Guy Doud grew up and graduated from high school in Staples, Minn. He then graduated summa cum laude from Concordia College in Moorhead, Minn., in 1975. Guy moved to Brainerd, Minn., where he was employed by the Brainerd School District as a language arts teacher. There, in 1986 he was chosen from more than 2.5 million teachers to receive the highest award the education profession offers, the annual National Teacher of the Year for the United States of America. He was honored at a ceremony at the White House by then-President Ronald Reagan. This achievement placed Guy Doud in the national spotlight, where he has addressed hundreds of groups since. In 1989 he was a main platform speaker for the Million Dollar Roundtable and was rated one of its top speakers of all time. He has addressed the national conventions of the Rural Electric Association, the National School Board Association and the National Association of Secondary School Principals.
Guy Doud's message focuses on the basics of life: love, family, relationships, success and dreaming dreams. His message has universal appeal to all audiences because he speaks about matters of the heart. Guy has published five award-winning books, including the best seller Molder of Dreams, along with the videos Teacher of the Year and Classroom of the Heart. Guy Doud received an honorary Doctor of Humane Letters degree from Judson College in 1992. He lives in Baxter, Minn.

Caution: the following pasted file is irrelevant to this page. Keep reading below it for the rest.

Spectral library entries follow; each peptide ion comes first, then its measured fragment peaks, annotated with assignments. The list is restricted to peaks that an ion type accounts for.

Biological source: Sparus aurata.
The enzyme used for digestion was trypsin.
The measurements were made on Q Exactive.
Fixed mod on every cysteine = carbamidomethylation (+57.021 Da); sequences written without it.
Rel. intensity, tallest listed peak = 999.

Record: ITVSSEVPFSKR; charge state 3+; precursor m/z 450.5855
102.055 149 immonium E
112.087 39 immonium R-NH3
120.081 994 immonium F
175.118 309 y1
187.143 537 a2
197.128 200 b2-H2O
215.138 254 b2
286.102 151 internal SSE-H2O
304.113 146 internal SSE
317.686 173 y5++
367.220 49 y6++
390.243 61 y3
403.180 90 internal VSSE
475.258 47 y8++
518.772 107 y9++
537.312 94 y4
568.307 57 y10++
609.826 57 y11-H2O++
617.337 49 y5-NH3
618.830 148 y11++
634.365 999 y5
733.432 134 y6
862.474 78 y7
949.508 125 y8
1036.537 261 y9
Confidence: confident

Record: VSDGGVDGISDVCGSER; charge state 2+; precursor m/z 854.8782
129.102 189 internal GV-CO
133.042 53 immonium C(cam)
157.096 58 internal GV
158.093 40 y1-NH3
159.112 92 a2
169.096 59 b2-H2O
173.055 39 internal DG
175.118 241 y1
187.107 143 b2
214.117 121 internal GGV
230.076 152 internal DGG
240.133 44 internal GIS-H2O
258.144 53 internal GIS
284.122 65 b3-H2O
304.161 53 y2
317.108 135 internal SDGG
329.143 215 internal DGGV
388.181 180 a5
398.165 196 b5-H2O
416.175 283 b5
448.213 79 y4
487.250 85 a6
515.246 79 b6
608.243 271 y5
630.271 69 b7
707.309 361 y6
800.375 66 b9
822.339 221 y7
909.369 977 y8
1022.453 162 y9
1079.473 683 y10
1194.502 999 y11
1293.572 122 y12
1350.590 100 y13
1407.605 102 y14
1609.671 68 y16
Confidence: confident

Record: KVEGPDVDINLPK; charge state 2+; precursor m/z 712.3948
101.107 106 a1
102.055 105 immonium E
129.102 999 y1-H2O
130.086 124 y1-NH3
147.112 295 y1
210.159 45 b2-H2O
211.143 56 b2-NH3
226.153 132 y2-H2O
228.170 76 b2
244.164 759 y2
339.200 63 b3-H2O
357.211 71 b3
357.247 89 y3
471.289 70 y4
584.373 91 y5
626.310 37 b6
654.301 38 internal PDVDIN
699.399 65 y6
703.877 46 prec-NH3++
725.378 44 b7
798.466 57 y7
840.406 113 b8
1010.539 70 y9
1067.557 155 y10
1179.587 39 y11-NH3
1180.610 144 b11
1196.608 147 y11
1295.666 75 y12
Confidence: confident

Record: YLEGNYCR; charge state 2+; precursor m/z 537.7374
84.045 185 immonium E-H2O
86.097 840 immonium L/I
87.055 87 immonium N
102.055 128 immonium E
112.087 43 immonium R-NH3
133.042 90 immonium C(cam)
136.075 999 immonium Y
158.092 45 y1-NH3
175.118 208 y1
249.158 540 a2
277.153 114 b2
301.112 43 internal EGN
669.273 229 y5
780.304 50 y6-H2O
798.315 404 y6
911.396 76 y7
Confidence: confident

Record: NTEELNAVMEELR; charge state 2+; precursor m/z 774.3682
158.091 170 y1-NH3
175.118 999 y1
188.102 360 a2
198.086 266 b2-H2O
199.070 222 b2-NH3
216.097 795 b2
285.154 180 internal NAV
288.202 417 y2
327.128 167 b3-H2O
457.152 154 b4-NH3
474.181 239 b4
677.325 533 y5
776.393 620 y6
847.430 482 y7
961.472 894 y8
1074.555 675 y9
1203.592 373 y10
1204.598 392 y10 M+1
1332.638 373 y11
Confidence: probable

Preconference Options: Wednesday, July 20, 8-11 a.m.
Option A: FRYSC Bus Tour
No charge, limited space
Showcasing Kentucky Family Resource and Youth Services Centers, two tours will depart at 8 a.m. to visit local centers. Participants may choose between visiting Family Resource Centers, which serve students in elementary schools, or Youth Services Centers, serving middle and/or high schools. This hands-on experience will allow you to see the largest state-funded school-based family support program in the United States.